a) high scores
b) levels/chapters
c) tasks/subtasks
d) goal always in front of you (eg. combine tower in HL2)
e) showing or forcing to imagine roadmap to goal (visualization increases chances of success)
d) 3rd person cameras
e) maps

[ ]  Immediate feedback
Only with a sense that the game is managable and learnable can the player focus and enter the Zone. He needs a sense of purpose of his actions. Feedback is a necessary component of learning which gives purpose and ultimately satisfaction.

Methods: responsiveness, clarity, logic, familiarity

a) effects (sounds, graphics, particles, motions)
b) understandable scores
c) responsive controls
d) responsive world (nothing static – everything jiggles, dings, pings etc.)
e) instant replays
f) clear reason for losing
g) clear path to avoiding mistake next time
h) what you see is what you get (no hidden mechanics)

[ ]  Hard but not too hard
Flow can only be maintained if the bar is constantly raising. If the challenge stops, flow stops. If there is no challenge, there is no flow.

Methods: science shows that tasks should be exactly (at all times) 4% greater than current skills to induce flow

a) game metrics / AI director
b) always increasing difficulty (Tetris!)
c) similar skill level for multiplayer
d) competitive scene (clan wars)

[ ]  Companionship
As humility was a binder, so companionship is an *enhancer*. When other people watch you everything changes. Suddenly there is much more at stakes. Suddenly there is much more to win.

Methods: transparency, communication, human touch, unpredictability, rivalry

a) competitive multiplayer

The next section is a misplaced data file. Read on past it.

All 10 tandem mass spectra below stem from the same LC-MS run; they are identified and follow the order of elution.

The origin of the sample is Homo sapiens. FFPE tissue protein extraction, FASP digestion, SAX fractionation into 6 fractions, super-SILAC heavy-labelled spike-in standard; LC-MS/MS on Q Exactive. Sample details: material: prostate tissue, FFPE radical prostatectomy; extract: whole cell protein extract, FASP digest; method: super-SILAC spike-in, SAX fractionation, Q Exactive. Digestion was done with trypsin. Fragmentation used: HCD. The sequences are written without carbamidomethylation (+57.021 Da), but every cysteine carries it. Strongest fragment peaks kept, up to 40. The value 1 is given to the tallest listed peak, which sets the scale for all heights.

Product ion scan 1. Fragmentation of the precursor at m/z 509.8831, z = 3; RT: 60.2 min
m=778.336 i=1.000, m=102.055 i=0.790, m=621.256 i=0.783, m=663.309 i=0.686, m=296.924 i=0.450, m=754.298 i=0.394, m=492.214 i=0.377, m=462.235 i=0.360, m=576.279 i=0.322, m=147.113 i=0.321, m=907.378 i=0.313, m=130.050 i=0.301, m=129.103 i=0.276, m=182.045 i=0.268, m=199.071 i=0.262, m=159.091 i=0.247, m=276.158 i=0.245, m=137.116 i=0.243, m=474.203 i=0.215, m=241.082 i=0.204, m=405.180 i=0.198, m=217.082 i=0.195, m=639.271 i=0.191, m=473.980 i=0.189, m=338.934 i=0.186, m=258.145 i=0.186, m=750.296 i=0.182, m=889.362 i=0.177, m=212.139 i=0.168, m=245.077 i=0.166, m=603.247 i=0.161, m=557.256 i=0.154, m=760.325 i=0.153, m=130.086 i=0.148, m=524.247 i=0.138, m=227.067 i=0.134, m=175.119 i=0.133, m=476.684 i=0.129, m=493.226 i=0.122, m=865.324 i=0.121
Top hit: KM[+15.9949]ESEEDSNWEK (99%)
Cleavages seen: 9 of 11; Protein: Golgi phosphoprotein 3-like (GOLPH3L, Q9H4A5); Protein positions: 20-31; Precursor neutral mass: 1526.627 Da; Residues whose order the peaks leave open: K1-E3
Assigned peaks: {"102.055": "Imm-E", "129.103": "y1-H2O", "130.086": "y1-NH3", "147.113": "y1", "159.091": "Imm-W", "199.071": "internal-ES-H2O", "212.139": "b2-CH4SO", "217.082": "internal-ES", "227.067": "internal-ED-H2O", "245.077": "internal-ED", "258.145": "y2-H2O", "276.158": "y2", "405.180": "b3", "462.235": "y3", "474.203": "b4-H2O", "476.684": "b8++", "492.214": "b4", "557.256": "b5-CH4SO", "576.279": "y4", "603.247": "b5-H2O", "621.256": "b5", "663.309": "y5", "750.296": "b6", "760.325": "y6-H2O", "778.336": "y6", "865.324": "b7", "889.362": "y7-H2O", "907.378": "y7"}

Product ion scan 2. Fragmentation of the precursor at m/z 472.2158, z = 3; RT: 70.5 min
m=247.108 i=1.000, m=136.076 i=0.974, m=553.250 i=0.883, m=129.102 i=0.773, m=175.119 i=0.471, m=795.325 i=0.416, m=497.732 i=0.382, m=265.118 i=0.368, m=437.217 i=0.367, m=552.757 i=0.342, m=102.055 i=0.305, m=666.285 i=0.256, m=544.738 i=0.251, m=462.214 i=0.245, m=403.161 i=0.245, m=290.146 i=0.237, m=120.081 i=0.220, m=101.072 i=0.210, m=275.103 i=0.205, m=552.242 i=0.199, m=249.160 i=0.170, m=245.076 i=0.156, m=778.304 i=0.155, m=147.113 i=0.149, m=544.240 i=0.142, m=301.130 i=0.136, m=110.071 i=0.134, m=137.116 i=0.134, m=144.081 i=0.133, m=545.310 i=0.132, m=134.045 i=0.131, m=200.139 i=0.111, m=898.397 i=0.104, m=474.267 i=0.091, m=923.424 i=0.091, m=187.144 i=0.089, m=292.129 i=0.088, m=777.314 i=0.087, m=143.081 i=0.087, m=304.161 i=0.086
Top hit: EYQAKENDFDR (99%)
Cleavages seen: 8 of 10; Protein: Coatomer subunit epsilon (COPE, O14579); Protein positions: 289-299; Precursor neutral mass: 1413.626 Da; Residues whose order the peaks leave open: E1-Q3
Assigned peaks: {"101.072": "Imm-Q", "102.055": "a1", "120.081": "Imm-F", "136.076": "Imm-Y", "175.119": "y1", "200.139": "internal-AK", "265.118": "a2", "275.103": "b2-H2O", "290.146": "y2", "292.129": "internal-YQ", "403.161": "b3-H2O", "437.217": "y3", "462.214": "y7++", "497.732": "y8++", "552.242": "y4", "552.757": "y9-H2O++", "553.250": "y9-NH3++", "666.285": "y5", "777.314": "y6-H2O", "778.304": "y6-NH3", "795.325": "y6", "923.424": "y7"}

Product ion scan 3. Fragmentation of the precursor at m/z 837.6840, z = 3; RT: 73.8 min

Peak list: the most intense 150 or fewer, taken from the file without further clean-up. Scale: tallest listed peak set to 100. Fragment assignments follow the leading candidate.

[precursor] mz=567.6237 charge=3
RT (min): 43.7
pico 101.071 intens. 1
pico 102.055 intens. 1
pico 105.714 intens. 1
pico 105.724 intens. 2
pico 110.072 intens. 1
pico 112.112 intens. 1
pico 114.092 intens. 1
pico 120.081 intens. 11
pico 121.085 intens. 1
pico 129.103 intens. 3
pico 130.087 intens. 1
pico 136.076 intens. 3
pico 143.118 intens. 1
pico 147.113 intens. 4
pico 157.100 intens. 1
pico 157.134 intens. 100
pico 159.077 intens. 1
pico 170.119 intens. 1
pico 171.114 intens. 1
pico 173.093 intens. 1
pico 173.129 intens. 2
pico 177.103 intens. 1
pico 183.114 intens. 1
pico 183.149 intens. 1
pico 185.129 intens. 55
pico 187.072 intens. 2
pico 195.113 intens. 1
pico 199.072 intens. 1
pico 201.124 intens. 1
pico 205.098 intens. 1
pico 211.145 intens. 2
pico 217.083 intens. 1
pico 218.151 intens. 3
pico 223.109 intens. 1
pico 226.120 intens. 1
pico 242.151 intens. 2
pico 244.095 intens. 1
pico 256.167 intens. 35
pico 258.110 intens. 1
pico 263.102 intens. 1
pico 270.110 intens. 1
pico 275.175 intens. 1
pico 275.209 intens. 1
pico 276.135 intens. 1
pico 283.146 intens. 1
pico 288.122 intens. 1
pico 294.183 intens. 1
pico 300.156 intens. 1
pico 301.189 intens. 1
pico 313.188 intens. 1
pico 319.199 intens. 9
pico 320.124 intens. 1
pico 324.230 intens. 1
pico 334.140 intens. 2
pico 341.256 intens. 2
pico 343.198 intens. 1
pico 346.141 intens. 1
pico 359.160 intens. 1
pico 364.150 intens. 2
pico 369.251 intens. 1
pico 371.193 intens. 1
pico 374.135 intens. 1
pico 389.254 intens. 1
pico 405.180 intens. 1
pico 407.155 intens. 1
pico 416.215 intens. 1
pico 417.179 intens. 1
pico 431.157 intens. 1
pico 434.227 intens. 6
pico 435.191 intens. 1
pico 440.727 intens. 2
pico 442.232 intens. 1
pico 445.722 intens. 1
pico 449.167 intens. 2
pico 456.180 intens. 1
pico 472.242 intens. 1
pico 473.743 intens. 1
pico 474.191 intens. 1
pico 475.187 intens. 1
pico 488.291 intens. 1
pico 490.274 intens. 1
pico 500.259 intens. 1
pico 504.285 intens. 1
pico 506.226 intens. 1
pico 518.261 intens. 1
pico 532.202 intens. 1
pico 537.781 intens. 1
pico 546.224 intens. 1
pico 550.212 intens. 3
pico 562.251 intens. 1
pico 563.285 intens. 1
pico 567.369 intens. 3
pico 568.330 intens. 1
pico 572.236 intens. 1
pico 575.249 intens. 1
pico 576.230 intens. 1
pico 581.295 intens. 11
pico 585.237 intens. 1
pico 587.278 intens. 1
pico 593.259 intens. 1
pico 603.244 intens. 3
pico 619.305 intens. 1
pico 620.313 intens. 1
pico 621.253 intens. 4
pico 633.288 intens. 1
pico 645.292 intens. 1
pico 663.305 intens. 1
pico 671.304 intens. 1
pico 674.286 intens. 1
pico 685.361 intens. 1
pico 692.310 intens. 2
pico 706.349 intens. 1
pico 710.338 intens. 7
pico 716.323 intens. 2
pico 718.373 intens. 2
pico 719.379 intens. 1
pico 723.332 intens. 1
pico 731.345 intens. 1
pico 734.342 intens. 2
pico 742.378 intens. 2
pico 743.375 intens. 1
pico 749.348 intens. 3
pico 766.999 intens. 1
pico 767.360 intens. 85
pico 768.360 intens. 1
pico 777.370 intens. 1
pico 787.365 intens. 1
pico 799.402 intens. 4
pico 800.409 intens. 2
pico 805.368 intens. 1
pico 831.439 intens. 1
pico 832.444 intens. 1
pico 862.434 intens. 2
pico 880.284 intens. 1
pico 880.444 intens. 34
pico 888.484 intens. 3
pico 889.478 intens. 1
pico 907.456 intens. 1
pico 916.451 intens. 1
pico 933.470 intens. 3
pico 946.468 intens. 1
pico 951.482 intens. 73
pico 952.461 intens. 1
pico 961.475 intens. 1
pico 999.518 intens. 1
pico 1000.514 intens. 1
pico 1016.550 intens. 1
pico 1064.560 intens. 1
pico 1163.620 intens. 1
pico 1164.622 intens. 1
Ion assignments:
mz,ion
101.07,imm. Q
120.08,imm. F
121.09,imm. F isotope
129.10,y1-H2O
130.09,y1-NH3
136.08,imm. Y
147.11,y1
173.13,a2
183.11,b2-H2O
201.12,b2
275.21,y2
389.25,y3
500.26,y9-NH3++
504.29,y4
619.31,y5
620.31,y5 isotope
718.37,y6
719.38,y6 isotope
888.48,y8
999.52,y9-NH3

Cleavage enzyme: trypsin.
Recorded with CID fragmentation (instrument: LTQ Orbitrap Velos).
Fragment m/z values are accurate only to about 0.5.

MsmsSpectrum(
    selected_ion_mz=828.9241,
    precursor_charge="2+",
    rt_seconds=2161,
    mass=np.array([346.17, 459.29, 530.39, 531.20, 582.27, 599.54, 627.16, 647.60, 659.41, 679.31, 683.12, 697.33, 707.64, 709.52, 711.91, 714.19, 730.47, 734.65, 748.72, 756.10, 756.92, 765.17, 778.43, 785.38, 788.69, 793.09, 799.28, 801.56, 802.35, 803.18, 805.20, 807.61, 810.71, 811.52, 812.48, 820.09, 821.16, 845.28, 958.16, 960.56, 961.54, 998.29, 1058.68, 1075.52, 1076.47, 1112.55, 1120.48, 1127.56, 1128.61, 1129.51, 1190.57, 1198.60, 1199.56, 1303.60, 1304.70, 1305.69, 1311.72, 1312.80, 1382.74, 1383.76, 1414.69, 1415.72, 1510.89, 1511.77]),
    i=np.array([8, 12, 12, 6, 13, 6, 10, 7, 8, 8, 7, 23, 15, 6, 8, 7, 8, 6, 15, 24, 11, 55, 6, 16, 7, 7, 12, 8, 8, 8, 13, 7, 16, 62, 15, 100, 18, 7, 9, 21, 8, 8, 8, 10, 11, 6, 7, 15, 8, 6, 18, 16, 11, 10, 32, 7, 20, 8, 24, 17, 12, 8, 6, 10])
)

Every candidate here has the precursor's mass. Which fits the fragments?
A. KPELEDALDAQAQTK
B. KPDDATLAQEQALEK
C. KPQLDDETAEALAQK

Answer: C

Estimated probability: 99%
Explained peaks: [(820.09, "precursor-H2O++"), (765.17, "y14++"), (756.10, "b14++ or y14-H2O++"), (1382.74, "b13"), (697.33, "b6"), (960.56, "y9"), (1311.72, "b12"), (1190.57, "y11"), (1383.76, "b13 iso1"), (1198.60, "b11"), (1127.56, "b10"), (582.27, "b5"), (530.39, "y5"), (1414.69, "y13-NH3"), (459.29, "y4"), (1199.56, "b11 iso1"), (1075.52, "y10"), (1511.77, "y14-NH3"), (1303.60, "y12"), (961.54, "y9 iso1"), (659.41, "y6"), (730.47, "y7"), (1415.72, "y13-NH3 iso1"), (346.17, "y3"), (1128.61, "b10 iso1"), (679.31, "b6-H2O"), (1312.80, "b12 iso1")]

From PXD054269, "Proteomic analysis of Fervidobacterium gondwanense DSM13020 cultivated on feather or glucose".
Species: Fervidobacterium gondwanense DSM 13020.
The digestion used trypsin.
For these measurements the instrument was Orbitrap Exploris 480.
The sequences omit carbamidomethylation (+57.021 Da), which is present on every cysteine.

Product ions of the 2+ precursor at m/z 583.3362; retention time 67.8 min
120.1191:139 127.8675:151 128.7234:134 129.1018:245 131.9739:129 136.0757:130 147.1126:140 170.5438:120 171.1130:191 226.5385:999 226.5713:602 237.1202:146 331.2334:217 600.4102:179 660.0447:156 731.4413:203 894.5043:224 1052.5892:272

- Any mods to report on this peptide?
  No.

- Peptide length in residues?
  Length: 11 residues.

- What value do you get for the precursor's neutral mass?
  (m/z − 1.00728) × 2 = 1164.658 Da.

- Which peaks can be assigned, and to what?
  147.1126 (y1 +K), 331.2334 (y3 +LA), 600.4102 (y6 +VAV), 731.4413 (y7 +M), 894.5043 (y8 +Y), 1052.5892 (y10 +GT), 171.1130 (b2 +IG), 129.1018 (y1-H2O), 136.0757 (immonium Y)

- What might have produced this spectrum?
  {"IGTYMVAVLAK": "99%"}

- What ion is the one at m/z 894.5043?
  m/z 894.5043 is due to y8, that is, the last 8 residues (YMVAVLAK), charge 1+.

b) cooperative
c) leaderboards
d) community
e) chat / emoticons

[ ]  The pattern
Finally here is a map of an ideal game experience (which throws you into flow) and after this an example showing how this all works in a real game.

The pattern goes like this A->B->C->D->A->B->C->D->A… and corresponds to phases a player goes through while playing a level or part of the game.

Struggle -> Release -> Flow -> Recovery -> Struggle…

A. **Struggle**- awkwardness, frustration, unsolvable, analyzing chunks and patterns, leaping faith – “I can do it”
B. **Release** – failure, do something else, relax
C. **Flow** – return to challenge, finally “got it”, in the zone
D. **Recovery** – break from gameplay, leveling up, feedback, learning

Example game:

“Hotline Miami”

a) Struggle
Hotline Miami is extremely difficult in the beginning yet the goal is clear and very clear how to achieve it. The top-down view helps visualizing the path to success.

b) Release
The player can choose a variety of different “heads” before entering a level. These heads give different perks and abilities. It is a method of “stepping back” and trying something different. Sometimes even relaxing and doing something for fun (the weapons choice menu in Soldat works in a similar way).

c) Flow
This game can only be beaten in flow. This is why it is not uncommon that people finish the whole game in one seating. After accomplishing such a feat they don’t remember what they did, they just know “this was the best game ever”.

d) Recovery
Hotline Miami has intermittent levels that on first look serve no purpose. Between every mission you have a “shop” level where you can walk in a shop and talk to your clerk friend. Also before a mission starts you start at your apartment which reveals some details about your characters life (like a naked women in bathtub or bed). These serve only as a relief and recovery time. Something that takes the players mind off of the game, while his brain “compiles” and levels up for the next level.

Release and Recovery can be achieved artificially outside of the game. Simply stop playing and do something else. Return and you will be much better. However great games introduce these elements inside the game so there is no need to step away and you’re fully immersed and leave the state of Flow only after you finish the game.


More info:
[Gamasutra article about Flow and games]
[Art of Manliness podcast about Rise of Superman]